I would like to personally thank the AAVMC and AAVMC President, Tufts Dean Deb Kochevar for her rapid, relevant and information packed response to David Segal's article in the Sunday Feb 24 New York Times.
This is exactly the response we need from organized veterinary medicine.
Dean Kochevar's letter is timely, data driven and direct.
Thank you, thank you, thank you.
It's not perfect- there are some criticisms to be made- but criticism and judgement are different. My judgement of this response is very positive. With leadership like this we have hope for rapid, real improvement.
Unfortunately we're not going to see that improvement if we allow this:
“...data from our latest research, conducted several months following graduation, shows that 98.4% of 2011 U.S. graduates and 97.7% of 2012 graduates report being employed in veterinary medicine at least six months after graduation. That’s an impressive employment rate by any standard, and one that contrasts sharply with the dire picture presented in the article – and the nation’s 7.9% unemployment rate.”
No ma’am it does not.
It shows that the AAVMC is able to get a response from 70.1% (2011) and 67.1 % (2012) of recent graduates. Of those respondents, "98.4% of 2011 U.S. graduates and 97.7% of 2012 graduates report being employed..."
The study openly acknowledges that the unemployed were likely not to be represented.
“The percentage of graduates who are unemployed... may be less likely to... have received the survey.”
Self reporting bias exhibits in two forms: those experiencing negative or below average results are less likely to report at all, and those experiencing positive and above average outcomes tend to exaggerate the degree of their success. So it would be a more accurate assumption that those who did not report were unemployed than that those not reporting exhibit the same employment rate as those reporting.
Allowing for the study limitations as openly acknowledged by the AAVMC, more realistic employment rates are (70.1 * 0.984=) 69%, 2011 and (67.1 * 0.977=) 66%, 2012. This equates to unemployment rates of 31% (2011) and 34% (2012). This is much more consistent with the AVMA employment data, is far worse than the national average unemployment of 7.9%, and demonstrates a clearly negative trend.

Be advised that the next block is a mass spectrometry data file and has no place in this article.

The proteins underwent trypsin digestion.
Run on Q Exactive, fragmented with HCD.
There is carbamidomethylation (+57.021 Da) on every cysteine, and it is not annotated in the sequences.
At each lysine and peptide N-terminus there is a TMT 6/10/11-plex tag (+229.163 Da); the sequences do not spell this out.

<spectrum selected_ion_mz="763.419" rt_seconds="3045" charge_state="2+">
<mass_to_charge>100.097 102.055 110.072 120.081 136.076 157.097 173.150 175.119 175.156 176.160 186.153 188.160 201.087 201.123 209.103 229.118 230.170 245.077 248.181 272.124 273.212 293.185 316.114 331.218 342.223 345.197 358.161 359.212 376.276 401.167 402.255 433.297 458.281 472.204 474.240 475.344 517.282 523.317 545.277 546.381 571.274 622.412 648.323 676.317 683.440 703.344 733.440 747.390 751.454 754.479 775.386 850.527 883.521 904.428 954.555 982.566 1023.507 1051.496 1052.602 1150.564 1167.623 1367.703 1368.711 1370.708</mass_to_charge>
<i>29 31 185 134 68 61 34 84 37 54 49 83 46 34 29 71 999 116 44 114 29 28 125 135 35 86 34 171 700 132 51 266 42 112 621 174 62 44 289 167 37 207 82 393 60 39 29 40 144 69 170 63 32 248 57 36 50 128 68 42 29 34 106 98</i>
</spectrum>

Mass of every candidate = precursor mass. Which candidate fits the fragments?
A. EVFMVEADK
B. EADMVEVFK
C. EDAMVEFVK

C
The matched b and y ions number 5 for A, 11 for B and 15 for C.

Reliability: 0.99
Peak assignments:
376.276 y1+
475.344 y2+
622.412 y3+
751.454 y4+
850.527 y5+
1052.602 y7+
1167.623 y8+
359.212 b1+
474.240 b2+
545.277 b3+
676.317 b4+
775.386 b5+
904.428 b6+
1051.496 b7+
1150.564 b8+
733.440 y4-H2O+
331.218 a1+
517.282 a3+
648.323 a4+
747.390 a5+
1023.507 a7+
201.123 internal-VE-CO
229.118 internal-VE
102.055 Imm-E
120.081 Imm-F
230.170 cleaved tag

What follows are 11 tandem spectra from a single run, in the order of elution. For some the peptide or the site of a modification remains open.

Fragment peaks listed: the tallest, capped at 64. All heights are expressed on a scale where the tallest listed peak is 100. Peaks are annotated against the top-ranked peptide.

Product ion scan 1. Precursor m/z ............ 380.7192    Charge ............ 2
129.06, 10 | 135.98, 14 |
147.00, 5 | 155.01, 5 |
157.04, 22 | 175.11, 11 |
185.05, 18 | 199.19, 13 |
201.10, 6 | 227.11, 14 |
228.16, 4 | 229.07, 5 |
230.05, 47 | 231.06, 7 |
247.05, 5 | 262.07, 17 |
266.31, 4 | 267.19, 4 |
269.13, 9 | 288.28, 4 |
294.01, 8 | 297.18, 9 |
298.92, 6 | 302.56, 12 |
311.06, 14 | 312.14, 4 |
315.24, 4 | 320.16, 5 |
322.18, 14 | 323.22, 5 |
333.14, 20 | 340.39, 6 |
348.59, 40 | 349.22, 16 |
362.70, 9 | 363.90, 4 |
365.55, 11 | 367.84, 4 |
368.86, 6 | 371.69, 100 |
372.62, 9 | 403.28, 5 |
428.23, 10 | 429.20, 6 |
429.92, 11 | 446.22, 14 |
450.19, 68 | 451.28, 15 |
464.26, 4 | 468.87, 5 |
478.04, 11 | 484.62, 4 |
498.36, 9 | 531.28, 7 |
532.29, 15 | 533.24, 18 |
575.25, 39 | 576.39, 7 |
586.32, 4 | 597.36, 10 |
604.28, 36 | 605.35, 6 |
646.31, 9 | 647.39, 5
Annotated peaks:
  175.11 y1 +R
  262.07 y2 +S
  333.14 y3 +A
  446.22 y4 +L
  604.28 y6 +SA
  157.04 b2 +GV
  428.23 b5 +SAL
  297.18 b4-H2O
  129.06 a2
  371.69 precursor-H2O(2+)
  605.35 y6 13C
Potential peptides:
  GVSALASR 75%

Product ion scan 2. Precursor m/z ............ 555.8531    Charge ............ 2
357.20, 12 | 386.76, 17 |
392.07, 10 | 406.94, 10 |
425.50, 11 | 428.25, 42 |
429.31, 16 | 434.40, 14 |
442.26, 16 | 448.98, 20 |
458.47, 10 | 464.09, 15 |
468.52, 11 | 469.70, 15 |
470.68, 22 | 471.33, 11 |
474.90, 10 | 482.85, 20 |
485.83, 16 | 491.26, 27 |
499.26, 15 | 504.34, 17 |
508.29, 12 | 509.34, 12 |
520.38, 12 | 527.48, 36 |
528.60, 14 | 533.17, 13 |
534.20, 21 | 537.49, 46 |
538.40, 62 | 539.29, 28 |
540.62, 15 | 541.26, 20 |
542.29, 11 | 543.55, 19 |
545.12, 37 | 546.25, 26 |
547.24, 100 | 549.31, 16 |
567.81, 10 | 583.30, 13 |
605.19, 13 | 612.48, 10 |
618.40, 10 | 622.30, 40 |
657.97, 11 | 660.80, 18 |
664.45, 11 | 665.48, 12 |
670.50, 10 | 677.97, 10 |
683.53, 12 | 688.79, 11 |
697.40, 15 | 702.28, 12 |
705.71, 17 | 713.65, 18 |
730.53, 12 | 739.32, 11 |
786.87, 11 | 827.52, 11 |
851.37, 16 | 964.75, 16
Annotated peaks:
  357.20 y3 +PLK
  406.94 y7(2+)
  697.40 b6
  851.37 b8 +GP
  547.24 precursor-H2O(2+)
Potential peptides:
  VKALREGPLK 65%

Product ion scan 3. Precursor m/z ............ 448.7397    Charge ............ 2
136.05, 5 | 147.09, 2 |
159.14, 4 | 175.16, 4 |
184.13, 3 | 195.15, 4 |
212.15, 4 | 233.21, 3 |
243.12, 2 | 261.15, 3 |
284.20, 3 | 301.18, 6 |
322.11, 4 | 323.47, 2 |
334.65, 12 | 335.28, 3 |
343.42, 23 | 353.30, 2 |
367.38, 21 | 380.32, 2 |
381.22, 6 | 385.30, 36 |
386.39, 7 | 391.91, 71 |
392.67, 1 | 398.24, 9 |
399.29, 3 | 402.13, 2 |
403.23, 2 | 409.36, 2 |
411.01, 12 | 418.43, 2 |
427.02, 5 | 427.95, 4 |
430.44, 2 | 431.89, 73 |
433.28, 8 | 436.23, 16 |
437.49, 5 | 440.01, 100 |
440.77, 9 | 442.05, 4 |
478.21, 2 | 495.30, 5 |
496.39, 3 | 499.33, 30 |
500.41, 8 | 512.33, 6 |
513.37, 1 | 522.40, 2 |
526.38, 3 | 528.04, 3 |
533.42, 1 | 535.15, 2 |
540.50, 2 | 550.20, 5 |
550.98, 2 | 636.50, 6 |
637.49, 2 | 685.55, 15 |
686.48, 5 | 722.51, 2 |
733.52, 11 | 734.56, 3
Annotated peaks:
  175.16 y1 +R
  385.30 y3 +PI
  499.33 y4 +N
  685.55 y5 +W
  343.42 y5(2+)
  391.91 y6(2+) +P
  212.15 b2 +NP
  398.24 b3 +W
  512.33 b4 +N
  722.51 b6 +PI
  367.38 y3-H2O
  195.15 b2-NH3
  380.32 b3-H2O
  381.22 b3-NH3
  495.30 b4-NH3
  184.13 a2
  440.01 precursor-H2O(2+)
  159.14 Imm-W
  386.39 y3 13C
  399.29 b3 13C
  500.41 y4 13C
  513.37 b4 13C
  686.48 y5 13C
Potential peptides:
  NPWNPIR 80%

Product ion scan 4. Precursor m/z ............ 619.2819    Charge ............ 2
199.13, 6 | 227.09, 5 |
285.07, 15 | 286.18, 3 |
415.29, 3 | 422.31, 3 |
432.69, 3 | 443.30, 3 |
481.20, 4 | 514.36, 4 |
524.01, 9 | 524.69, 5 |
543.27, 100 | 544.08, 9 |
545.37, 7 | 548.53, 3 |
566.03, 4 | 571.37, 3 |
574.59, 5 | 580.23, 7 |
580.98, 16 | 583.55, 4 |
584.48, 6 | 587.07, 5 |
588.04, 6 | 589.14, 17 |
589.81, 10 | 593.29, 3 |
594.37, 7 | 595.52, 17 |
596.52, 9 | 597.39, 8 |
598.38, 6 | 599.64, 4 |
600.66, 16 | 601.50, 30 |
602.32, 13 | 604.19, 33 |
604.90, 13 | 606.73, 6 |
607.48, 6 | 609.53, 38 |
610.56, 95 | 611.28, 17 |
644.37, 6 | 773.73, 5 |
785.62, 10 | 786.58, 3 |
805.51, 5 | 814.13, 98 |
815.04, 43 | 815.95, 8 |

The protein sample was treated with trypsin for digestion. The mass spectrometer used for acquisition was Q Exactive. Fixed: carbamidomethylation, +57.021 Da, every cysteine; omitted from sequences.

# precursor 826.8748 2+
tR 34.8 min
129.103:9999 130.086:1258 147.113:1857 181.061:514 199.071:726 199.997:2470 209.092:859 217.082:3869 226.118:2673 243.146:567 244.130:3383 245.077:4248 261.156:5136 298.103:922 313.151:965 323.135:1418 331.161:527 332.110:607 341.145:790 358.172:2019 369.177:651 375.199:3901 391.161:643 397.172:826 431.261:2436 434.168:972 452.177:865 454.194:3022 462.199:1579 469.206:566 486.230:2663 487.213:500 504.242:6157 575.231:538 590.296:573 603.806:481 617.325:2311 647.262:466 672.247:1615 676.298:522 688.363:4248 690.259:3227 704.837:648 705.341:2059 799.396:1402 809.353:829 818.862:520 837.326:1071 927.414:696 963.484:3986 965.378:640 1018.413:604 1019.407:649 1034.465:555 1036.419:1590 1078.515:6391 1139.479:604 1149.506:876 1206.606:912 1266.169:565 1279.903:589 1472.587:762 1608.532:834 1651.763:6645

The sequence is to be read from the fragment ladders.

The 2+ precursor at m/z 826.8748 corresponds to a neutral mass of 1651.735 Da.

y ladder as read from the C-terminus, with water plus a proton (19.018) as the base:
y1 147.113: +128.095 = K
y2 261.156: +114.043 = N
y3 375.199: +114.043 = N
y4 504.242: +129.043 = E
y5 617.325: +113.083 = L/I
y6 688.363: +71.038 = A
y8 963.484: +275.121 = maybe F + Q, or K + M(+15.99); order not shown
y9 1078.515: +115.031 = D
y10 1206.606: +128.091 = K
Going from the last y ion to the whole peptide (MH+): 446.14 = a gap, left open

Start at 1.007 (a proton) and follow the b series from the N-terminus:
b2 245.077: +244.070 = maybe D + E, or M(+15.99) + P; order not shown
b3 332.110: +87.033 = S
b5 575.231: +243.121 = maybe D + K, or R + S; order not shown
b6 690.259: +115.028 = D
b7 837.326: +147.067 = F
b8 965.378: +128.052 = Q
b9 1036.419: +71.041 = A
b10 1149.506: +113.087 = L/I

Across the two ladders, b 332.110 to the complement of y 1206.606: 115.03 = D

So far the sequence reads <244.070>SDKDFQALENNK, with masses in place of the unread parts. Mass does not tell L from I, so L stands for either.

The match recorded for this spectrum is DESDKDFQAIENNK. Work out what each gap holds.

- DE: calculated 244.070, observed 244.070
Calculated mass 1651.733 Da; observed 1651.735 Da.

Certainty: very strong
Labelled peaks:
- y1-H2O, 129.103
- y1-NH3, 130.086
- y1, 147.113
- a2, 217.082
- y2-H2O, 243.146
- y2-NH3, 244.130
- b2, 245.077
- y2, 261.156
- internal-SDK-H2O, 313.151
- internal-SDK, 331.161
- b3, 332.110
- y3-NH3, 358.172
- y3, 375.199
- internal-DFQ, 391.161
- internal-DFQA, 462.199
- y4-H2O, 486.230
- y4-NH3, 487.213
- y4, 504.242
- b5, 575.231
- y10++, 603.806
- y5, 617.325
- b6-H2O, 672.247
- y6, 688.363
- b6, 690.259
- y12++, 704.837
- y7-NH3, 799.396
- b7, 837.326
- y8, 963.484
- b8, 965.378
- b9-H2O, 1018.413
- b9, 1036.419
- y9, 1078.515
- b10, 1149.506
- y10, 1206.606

My second and more serious criticism of the data treatment in this response regards this:
"The starting salary data as presented in the article ($46,971) is skewed because it includes lower salaries associated with the approximately 30% of graduates who seek post-DVM internships and residency programs,"
If internships count as jobs for employment purposes why do they not count as jobs for salary purposes?
Either these are jobs, in which case they are included in both the employment and salary calculations- or they are not in which case they are excluded from both. Pick one.
“which are paid training opportunities similar to what physicians undertake.”
Yes and no. They are paid. They are not mandatory, nor regulated in any way as to content; the training content is therefore highly questionable. Evidence that completion of an internship without subsequent residency has a significant negative effect on lifetime income (“Impact of internship on veterinarian salaries, 2009” JAVMA, Vol 239, No. 6, September 15, 2011) bears out the questionable value of the training received.
Furthermore, as there are only about 30% as many residencies as internships, we know 70% of those doing internships are consigned to that lowered income category. Since 100% of these positions are unregulated, and 70% of them do not lead to residency and certification, how can these positions possibly be considered comparable to those physicians undertake?
Let's admit that in many cases internships are neither advanced or training.
Nor are they real jobs- or if they are, they are real bad jobs.